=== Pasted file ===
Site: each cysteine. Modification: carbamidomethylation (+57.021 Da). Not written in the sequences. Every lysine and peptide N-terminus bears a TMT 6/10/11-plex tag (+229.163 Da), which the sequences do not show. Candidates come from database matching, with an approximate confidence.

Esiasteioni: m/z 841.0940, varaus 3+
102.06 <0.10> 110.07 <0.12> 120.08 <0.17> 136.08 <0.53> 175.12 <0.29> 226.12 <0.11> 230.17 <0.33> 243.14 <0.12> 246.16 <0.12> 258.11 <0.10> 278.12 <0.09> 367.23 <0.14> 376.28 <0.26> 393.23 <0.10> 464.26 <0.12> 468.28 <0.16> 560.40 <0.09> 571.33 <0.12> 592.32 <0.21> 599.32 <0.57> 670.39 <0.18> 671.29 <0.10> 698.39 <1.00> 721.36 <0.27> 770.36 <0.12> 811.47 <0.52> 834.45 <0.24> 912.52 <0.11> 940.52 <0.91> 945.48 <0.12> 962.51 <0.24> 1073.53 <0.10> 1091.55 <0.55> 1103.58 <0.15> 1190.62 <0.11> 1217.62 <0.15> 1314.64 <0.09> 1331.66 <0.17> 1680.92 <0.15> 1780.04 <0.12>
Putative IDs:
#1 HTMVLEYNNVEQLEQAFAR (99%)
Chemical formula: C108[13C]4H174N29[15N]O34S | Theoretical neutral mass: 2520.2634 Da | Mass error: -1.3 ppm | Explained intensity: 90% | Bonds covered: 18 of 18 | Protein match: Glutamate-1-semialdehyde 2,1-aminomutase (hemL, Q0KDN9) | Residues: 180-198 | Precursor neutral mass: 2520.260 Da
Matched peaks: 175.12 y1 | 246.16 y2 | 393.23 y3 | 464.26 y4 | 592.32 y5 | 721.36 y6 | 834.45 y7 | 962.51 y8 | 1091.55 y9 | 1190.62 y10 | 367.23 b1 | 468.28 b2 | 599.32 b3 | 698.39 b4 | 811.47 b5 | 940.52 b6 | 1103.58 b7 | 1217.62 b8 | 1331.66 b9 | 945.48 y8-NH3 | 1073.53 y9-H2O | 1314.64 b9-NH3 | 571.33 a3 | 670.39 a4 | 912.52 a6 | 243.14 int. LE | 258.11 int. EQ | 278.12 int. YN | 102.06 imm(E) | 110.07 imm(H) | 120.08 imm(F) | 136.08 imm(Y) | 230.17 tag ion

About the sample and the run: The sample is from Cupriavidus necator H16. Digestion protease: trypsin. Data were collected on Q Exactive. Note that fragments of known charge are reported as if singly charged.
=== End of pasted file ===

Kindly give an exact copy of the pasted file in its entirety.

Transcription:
Site: each cysteine. Modification: carbamidomethylation (+57.021 Da). Not written in the sequences. Every lysine and peptide N-terminus bears a TMT 6/10/11-plex tag (+229.163 Da), which the sequences do not show. Candidates come from database matching, with an approximate confidence.

Esiasteioni: m/z 841.0940, varaus 3+
102.06 <0.10> 110.07 <0.12> 120.08 <0.17> 136.08 <0.53> 175.12 <0.29> 226.12 <0.11> 230.17 <0.33> 243.14 <0.12> 246.16 <0.12> 258.11 <0.10> 278.12 <0.09> 367.23 <0.14> 376.28 <0.26> 393.23 <0.10> 464.26 <0.12> 468.28 <0.16> 560.40 <0.09> 571.33 <0.12> 592.32 <0.21> 599.32 <0.57> 670.39 <0.18> 671.29 <0.10> 698.39 <1.00> 721.36 <0.27> 770.36 <0.12> 811.47 <0.52> 834.45 <0.24> 912.52 <0.11> 940.52 <0.91> 945.48 <0.12> 962.51 <0.24> 1073.53 <0.10> 1091.55 <0.55> 1103.58 <0.15> 1190.62 <0.11> 1217.62 <0.15> 1314.64 <0.09> 1331.66 <0.17> 1680.92 <0.15> 1780.04 <0.12>
Putative IDs:
#1 HTMVLEYNNVEQLEQAFAR (99%)
Chemical formula: C108[13C]4H174N29[15N]O34S | Theoretical neutral mass: 2520.2634 Da | Mass error: -1.3 ppm | Explained intensity: 90% | Bonds covered: 18 of 18 | Protein match: Glutamate-1-semialdehyde 2,1-aminomutase (hemL, Q0KDN9) | Residues: 180-198 | Precursor neutral mass: 2520.260 Da
Matched peaks: 175.12 y1 | 246.16 y2 | 393.23 y3 | 464.26 y4 | 592.32 y5 | 721.36 y6 | 834.45 y7 | 962.51 y8 | 1091.55 y9 | 1190.62 y10 | 367.23 b1 | 468.28 b2 | 599.32 b3 | 698.39 b4 | 811.47 b5 | 940.52 b6 | 1103.58 b7 | 1217.62 b8 | 1331.66 b9 | 945.48 y8-NH3 | 1073.53 y9-H2O | 1314.64 b9-NH3 | 571.33 a3 | 670.39 a4 | 912.52 a6 | 243.14 int. LE | 258.11 int. EQ | 278.12 int. YN | 102.06 imm(E) | 110.07 imm(H) | 120.08 imm(F) | 136.08 imm(Y) | 230.17 tag ion

About the sample and the run: The sample is from Cupriavidus necator H16. Digestion protease: trypsin. Data were collected on Q Exactive. Note that fragments of known charge are reported as if singly charged.